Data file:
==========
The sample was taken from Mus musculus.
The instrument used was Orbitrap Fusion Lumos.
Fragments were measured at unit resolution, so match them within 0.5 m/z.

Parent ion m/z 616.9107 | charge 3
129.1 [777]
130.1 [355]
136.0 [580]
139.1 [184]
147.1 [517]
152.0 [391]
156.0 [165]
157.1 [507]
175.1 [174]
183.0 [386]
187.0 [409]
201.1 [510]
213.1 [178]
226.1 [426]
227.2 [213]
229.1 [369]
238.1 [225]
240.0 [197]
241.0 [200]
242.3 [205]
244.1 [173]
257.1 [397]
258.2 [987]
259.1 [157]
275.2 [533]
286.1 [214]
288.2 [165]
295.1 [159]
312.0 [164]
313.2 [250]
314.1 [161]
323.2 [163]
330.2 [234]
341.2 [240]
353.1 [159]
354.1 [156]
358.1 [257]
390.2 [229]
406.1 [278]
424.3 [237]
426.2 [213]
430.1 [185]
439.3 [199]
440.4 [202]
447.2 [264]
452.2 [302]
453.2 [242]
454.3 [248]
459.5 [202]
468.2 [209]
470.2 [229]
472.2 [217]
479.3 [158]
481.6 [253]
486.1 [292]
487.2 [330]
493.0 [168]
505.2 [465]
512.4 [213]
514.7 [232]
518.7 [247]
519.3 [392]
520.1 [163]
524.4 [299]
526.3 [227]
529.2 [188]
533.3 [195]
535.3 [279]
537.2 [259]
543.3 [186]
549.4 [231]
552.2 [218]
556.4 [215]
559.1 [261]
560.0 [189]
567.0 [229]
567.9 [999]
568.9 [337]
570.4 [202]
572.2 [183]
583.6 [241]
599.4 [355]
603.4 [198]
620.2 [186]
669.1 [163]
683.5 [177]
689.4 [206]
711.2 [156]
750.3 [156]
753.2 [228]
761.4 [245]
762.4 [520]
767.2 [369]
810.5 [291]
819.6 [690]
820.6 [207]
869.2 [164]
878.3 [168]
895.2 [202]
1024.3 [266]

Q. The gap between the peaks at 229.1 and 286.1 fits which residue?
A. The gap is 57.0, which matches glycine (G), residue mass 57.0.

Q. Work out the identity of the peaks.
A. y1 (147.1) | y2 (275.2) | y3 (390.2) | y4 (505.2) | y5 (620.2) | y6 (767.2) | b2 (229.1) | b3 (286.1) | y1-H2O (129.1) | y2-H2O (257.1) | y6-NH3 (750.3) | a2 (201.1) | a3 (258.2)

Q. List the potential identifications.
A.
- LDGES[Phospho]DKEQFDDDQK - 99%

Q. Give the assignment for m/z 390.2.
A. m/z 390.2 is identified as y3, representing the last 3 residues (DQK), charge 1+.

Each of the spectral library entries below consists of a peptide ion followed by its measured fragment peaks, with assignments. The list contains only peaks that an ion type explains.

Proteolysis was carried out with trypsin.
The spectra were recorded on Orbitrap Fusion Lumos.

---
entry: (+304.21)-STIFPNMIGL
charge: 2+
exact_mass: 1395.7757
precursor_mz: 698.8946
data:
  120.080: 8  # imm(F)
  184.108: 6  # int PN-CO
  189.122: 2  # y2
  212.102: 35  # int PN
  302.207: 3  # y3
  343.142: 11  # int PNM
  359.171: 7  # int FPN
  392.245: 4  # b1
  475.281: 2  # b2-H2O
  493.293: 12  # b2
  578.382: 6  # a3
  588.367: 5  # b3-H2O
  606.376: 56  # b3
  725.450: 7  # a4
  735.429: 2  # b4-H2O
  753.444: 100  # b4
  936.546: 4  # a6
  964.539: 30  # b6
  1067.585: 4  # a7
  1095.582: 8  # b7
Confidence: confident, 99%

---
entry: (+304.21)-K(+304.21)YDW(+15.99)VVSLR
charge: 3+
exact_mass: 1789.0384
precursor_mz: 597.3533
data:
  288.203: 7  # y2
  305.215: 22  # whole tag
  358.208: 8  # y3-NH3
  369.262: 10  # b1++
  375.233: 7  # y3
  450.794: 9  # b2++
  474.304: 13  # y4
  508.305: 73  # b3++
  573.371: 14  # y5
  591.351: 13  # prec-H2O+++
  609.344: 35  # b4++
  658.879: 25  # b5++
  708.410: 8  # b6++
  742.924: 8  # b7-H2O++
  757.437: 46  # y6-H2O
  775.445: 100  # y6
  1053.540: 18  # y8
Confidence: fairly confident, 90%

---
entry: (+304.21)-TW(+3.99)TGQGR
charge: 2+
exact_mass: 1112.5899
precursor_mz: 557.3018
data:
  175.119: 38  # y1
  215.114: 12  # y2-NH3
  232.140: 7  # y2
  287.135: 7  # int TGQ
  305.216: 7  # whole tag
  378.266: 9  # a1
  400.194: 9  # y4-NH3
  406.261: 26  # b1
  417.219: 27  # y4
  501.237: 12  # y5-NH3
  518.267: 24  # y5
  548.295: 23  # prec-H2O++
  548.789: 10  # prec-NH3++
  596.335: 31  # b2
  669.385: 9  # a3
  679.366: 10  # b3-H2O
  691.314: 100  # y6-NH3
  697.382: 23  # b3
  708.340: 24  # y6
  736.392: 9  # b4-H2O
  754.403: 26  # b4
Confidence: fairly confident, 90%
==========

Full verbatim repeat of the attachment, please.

The sample was taken from Mus musculus.
The instrument used was Orbitrap Fusion Lumos.
Fragments were measured at unit resolution, so match them within 0.5 m/z.

Parent ion m/z 616.9107 | charge 3
129.1 [777]
130.1 [355]
136.0 [580]
139.1 [184]
147.1 [517]
152.0 [391]
156.0 [165]
157.1 [507]
175.1 [174]
183.0 [386]
187.0 [409]
201.1 [510]
213.1 [178]
226.1 [426]
227.2 [213]
229.1 [369]
238.1 [225]
240.0 [197]
241.0 [200]
242.3 [205]
244.1 [173]
257.1 [397]
258.2 [987]
259.1 [157]
275.2 [533]
286.1 [214]
288.2 [165]
295.1 [159]
312.0 [164]
313.2 [250]
314.1 [161]
323.2 [163]
330.2 [234]
341.2 [240]
353.1 [159]
354.1 [156]
358.1 [257]
390.2 [229]
406.1 [278]
424.3 [237]
426.2 [213]
430.1 [185]
439.3 [199]
440.4 [202]
447.2 [264]
452.2 [302]
453.2 [242]
454.3 [248]
459.5 [202]
468.2 [209]
470.2 [229]
472.2 [217]
479.3 [158]
481.6 [253]
486.1 [292]
487.2 [330]
493.0 [168]
505.2 [465]
512.4 [213]
514.7 [232]
518.7 [247]
519.3 [392]
520.1 [163]
524.4 [299]
526.3 [227]
529.2 [188]
533.3 [195]
535.3 [279]
537.2 [259]
543.3 [186]
549.4 [231]
552.2 [218]
556.4 [215]
559.1 [261]
560.0 [189]
567.0 [229]
567.9 [999]
568.9 [337]
570.4 [202]
572.2 [183]
583.6 [241]
599.4 [355]
603.4 [198]
620.2 [186]
669.1 [163]
683.5 [177]
689.4 [206]
711.2 [156]
750.3 [156]
753.2 [228]
761.4 [245]
762.4 [520]
767.2 [369]
810.5 [291]
819.6 [690]
820.6 [207]
869.2 [164]
878.3 [168]
895.2 [202]
1024.3 [266]

Q. The gap between the peaks at 229.1 and 286.1 fits which residue?
A. The gap is 57.0, which matches glycine (G), residue mass 57.0.

Q. Work out the identity of the peaks.
A. y1 (147.1) | y2 (275.2) | y3 (390.2) | y4 (505.2) | y5 (620.2) | y6 (767.2) | b2 (229.1) | b3 (286.1) | y1-H2O (129.1) | y2-H2O (257.1) | y6-NH3 (750.3) | a2 (201.1) | a3 (258.2)

Q. List the potential identifications.
A.
- LDGES[Phospho]DKEQFDDDQK - 99%

Q. Give the assignment for m/z 390.2.
A. m/z 390.2 is identified as y3, representing the last 3 residues (DQK), charge 1+.

Each of the spectral library entries below consists of a peptide ion followed by its measured fragment peaks, with assignments. The list contains only peaks that an ion type explains.

Proteolysis was carried out with trypsin.
The spectra were recorded on Orbitrap Fusion Lumos.

---
entry: (+304.21)-STIFPNMIGL
charge: 2+
exact_mass: 1395.7757
precursor_mz: 698.8946
data:
  120.080: 8  # imm(F)
  184.108: 6  # int PN-CO
  189.122: 2  # y2
  212.102: 35  # int PN
  302.207: 3  # y3
  343.142: 11  # int PNM
  359.171: 7  # int FPN
  392.245: 4  # b1
  475.281: 2  # b2-H2O
  493.293: 12  # b2
  578.382: 6  # a3
  588.367: 5  # b3-H2O
  606.376: 56  # b3
  725.450: 7  # a4
  735.429: 2  # b4-H2O
  753.444: 100  # b4
  936.546: 4  # a6
  964.539: 30  # b6
  1067.585: 4  # a7
  1095.582: 8  # b7
Confidence: confident, 99%

---
entry: (+304.21)-K(+304.21)YDW(+15.99)VVSLR
charge: 3+
exact_mass: 1789.0384
precursor_mz: 597.3533
data:
  288.203: 7  # y2
  305.215: 22  # whole tag
  358.208: 8  # y3-NH3
  369.262: 10  # b1++
  375.233: 7  # y3
  450.794: 9  # b2++
  474.304: 13  # y4
  508.305: 73  # b3++
  573.371: 14  # y5
  591.351: 13  # prec-H2O+++
  609.344: 35  # b4++
  658.879: 25  # b5++
  708.410: 8  # b6++
  742.924: 8  # b7-H2O++
  757.437: 46  # y6-H2O
  775.445: 100  # y6
  1053.540: 18  # y8
Confidence: fairly confident, 90%

---
entry: (+304.21)-TW(+3.99)TGQGR
charge: 2+
exact_mass: 1112.5899
precursor_mz: 557.3018
data:
  175.119: 38  # y1
  215.114: 12  # y2-NH3
  232.140: 7  # y2
  287.135: 7  # int TGQ
  305.216: 7  # whole tag
  378.266: 9  # a1
  400.194: 9  # y4-NH3
  406.261: 26  # b1
  417.219: 27  # y4
  501.237: 12  # y5-NH3
  518.267: 24  # y5
  548.295: 23  # prec-H2O++
  548.789: 10  # prec-NH3++
  596.335: 31  # b2
  669.385: 9  # a3
  679.366: 10  # b3-H2O
  691.314: 100  # y6-NH3
  697.382: 23  # b3
  708.340: 24  # y6
  736.392: 9  # b4-H2O
  754.403: 26  # b4
Confidence: fairly confident, 90%